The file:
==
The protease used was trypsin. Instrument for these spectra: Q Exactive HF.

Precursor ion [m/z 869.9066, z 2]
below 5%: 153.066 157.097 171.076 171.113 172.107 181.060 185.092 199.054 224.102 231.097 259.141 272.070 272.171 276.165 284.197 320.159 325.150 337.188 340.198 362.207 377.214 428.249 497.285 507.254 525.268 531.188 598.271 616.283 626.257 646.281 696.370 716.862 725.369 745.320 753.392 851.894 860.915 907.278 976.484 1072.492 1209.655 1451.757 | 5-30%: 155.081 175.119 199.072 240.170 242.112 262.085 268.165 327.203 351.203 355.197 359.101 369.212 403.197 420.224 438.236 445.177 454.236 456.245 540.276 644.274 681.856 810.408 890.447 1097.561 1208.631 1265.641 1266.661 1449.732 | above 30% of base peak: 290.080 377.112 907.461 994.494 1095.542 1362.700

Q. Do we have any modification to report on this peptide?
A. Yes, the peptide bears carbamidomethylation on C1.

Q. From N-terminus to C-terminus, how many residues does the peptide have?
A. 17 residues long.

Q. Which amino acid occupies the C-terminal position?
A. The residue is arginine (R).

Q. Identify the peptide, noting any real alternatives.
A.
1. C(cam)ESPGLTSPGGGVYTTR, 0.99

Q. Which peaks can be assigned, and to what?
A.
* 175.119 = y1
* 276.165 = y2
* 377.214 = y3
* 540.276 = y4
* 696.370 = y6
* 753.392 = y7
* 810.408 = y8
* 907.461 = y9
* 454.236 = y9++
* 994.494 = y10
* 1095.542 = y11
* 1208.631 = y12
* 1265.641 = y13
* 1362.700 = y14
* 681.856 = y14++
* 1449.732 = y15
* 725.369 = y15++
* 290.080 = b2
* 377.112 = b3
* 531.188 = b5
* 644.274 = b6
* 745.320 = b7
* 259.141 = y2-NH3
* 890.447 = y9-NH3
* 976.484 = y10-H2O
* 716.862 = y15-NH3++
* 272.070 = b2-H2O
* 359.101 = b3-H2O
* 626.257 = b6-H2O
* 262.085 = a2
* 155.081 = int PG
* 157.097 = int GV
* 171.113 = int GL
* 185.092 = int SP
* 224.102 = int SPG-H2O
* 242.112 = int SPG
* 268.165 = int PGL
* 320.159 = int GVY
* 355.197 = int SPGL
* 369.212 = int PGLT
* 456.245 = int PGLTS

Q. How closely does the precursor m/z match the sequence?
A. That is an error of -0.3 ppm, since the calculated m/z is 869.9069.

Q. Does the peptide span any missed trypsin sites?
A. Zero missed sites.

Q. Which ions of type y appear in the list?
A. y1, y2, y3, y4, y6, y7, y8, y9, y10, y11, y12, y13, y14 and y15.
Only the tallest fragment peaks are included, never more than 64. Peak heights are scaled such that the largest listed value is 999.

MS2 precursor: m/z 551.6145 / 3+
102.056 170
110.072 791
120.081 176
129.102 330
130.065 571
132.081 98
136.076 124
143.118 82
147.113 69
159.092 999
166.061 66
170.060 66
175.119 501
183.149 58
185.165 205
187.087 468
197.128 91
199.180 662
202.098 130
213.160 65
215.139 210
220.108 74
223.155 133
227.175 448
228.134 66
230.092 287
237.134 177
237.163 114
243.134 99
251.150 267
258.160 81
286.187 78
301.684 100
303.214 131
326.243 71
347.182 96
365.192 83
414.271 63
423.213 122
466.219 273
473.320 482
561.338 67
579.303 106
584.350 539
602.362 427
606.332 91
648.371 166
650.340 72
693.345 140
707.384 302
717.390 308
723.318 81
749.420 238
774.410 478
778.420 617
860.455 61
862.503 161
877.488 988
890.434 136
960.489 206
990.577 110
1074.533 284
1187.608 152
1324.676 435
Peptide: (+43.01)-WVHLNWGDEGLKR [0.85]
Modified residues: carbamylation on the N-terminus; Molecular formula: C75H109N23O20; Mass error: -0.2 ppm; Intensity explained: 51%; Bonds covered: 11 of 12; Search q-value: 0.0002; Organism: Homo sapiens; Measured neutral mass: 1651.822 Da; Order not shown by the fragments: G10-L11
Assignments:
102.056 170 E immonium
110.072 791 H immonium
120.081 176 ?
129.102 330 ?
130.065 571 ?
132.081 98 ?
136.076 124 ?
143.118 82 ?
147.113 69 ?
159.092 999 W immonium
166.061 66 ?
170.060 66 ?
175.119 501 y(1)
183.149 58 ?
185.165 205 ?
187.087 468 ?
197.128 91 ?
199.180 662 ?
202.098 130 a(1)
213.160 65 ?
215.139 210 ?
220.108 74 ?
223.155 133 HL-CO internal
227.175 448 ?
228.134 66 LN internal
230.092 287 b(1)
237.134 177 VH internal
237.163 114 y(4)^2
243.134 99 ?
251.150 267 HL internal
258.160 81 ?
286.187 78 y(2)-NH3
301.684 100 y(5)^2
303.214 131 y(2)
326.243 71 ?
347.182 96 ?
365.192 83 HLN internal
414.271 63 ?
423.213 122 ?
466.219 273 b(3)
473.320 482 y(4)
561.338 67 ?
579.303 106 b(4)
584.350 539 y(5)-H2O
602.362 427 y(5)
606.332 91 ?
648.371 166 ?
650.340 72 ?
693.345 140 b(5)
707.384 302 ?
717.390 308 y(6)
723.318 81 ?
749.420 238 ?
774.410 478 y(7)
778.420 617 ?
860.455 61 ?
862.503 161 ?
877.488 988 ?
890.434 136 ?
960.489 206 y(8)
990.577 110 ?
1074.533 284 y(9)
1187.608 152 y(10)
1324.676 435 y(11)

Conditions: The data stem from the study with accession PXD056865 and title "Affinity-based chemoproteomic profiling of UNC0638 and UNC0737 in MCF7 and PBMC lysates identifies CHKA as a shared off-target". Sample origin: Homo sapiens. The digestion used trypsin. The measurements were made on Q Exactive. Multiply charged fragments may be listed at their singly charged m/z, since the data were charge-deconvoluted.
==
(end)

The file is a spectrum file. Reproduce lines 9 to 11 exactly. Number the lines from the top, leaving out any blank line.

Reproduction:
A. The residue is arginine (R).

Q. Identify the peptide, noting any real alternatives.
A.